Category Archives: History

Reflections on Life, Travel, Work, and Australia

I feel I should mention that, despite the sadness expressed at leaving Australia, I have, since my first trip Down Under, created a fulfilling life focused on things I love: writing, sharing, history, food, culture, travel. I’ve been to dozens of other places (see my The World’s Fare blog for some non-Aussie travel tales), and I’ve had an additional two trips to Australia (which I’ll be sharing here). I had some amazing experiences on those trips.

But home is not bad, either. Like most people who are self-employed, I work harder for less money than many in the corporate world, but I’ve had the joy of being able to pick work that I find rewarding. I feel as though I’m living my favorite Teddy Roosevelt quote: “Far and away the best prize that life has to offer is the chance to work hard at work worth doing.” (I have become insanely frugal, however, which allows me to live better on less money than many people do who earn far more than I do.)

While I’ve written books (including, of course, Waltzing Australia) and hundreds of magazine articles, a large part of my writing has been in the realm of education: history, geography, and language arts. I’ve worked for every major educational publisher in the U.S., including the Colonial Williamsburg Foundation and National Geographic Learning. Sharing what I’ve learned in my travels and research is always a joy. I’ve even gotten to write student readers on topics related to Australia (one of the Great Barrier Reef, one on the platypus, and a couple on Captain James Cook).

For the last 20 years or so, in addition to education, I’ve been working in the arena of food history. Much of my travel has focused on place where food history is anchored: Mexico, South America, China, India, the Spice Route, and so on. More recently, I’ve been focusing on history closer to home. The combination of food history and home focus has resulted in my newest book, Midwest Maize: How Corn Shaped the U.S. Heartland. If you look at the list of links at right, you’ll see I’ve also started a blog to support that endeavor.

So it did hurt to leave Australia, but I’ve found that joy can be found anywhere. It is not a place; it is a mindset and a journey and a feeling that one is contributing. Still, I will never stop loving Australia, and I delight in sharing its beauty, wonder, and friendliness with others–something I do not only through this blog but also through slide shows and speaking engagements. Australia is the anchor of my current life. It will always be part of me.

And there is still vastly more I want to share about it. So please do keep coming back.


Filed under Australia, Book, Food, History, Thoughts, Travel, Writing

Monday, September 16

This morning, Judy and I headed for Australflora and Gum Nut Village, a nursery that specialized in Australian plants, plus craft gallery and tearoom, all run by a charming, lucid man named Bill, who obviously knows Judy well. (Not too surprising, given how focused on indigenous plants Judy’s garden is.) We browsed for a few hours through the fabulous flowers, and I bought a few packets of seeds, to see if I can raise a few Aussie blooms in a pot back home. We chatted with Bill for a while, about local events, local folks, and how to care for a few plants Judy recently obtained. Then we headed for the giant “gum nut.” A gum nut is the hard, woody fruit of a eucalyptus tree—though in this case, it is a replica of said fruit the size of a small cabin. This gum nut houses the craft gallery as well as a lot of May Gibbs books and paintings.

May Gibbs was the artist/writer who, about 100 years ago, created a world of fairy folk that she dubbed gumnut babies. These delightful little creatures, who lived among and dressed in the flowers of gum trees (eucalypts), populated a series of children’s books, the most famous being Snugglepot and Cuddlepie, which appeared in 1918. Gibbs’s creations became part of Australians’ childhood heritage. In fact, so iconic was Gibbs’s work that she was honored with a Google doodle on her 136th birthday.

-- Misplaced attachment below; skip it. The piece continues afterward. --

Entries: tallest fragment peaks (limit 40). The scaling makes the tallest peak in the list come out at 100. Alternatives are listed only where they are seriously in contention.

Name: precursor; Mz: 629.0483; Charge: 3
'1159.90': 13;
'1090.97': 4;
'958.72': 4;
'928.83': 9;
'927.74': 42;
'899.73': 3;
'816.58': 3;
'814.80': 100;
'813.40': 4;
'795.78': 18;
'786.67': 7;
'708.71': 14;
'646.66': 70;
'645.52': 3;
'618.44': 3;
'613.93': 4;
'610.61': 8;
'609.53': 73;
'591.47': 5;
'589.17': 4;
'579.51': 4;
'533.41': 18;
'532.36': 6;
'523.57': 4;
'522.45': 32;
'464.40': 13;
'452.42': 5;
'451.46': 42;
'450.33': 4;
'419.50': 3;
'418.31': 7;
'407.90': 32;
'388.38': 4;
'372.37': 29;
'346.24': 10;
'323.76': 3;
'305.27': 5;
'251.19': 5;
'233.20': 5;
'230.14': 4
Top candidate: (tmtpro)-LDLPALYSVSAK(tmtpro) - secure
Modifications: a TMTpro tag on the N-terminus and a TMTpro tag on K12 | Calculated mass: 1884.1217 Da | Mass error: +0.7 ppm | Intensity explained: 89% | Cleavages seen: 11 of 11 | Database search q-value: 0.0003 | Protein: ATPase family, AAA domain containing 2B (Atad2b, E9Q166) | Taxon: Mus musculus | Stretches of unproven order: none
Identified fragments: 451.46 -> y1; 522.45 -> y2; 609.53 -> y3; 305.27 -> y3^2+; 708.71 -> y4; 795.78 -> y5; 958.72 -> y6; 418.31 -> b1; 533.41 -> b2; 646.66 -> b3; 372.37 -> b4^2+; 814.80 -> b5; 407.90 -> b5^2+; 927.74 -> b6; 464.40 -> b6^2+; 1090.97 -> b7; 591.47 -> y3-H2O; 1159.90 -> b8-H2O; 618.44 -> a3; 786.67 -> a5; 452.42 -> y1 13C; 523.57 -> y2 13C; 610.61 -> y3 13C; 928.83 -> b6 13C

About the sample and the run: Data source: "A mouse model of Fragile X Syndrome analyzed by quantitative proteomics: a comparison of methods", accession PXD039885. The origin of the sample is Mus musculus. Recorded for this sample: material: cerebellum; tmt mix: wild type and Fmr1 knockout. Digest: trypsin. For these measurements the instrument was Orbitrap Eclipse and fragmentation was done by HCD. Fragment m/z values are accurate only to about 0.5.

And in case you haven’t seen a gum flower before, here is one of the many varieties—and one can see how easy it was to imagine it as the attire of tiny fairies.
Judy and I had lunch in the tearoom then we headed back to the house. Geoff was waiting for us. We chatted for a little while over tea, then I finished packing. At 3:00 pm, it was time to head for the airport. Judy and Geoff have been so gracious and generous, as well as a lot of fun, that I really hated saying good-bye. However, I’m sure part of that is also realizing that the trip is nearing its end—too soon, I’ll be saying good-bye again to Australia.

It was dark by the time I landed in Sydney at 6:15. I caught the bus to the city then hiked the rest of the way. Fortunately, I have a suitcase that can convert to a backpack, and when the walk turned out to be longer than I’d anticipated, I made that switch. Still, even with the suitcase worn as a backpack, I was fairly weary as I climbed the stairs to reception at Sydney’s Traveller’s Rest Hotel. However, I was pleased to find that, though a bargain accommodation, Traveller’s Rest was clean and cheerful and quite comfortable.

After settling in, I walked toward nearby Chinatown, stopping at a place that offered an all-you-can-eat Cambodian buffet. Glass noodles with tree ears, curried eggplant and pumpkin, meat with chilies, tofu with veggies, and several other dishes made for an interesting and tasty meal. Then it was back to the hotel and early to bed. Tomorrow, I get to find out how Sydney has changed.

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Filed under Australia, History, Literature, Travel

September 14, part 2

Judy was free to join us for the afternoon, so after lunch, the three of us headed off again, along the winding roads and amid the towering trees and abundant ferns of the Dandenong Ranges. This time, our drive took us to Emerald Lake, where Judy and I would be able to catch the famous Puffing Billy, a beautiful, century-old, narrow-gauge steam railway. The train and its original 15 miles of track are considered to be among the finest preserved steam railways in the world. Famed for the beauty of its setting as much as for its handsome antiquity, the Puffing Billy is now run for tourists and train enthusiasts.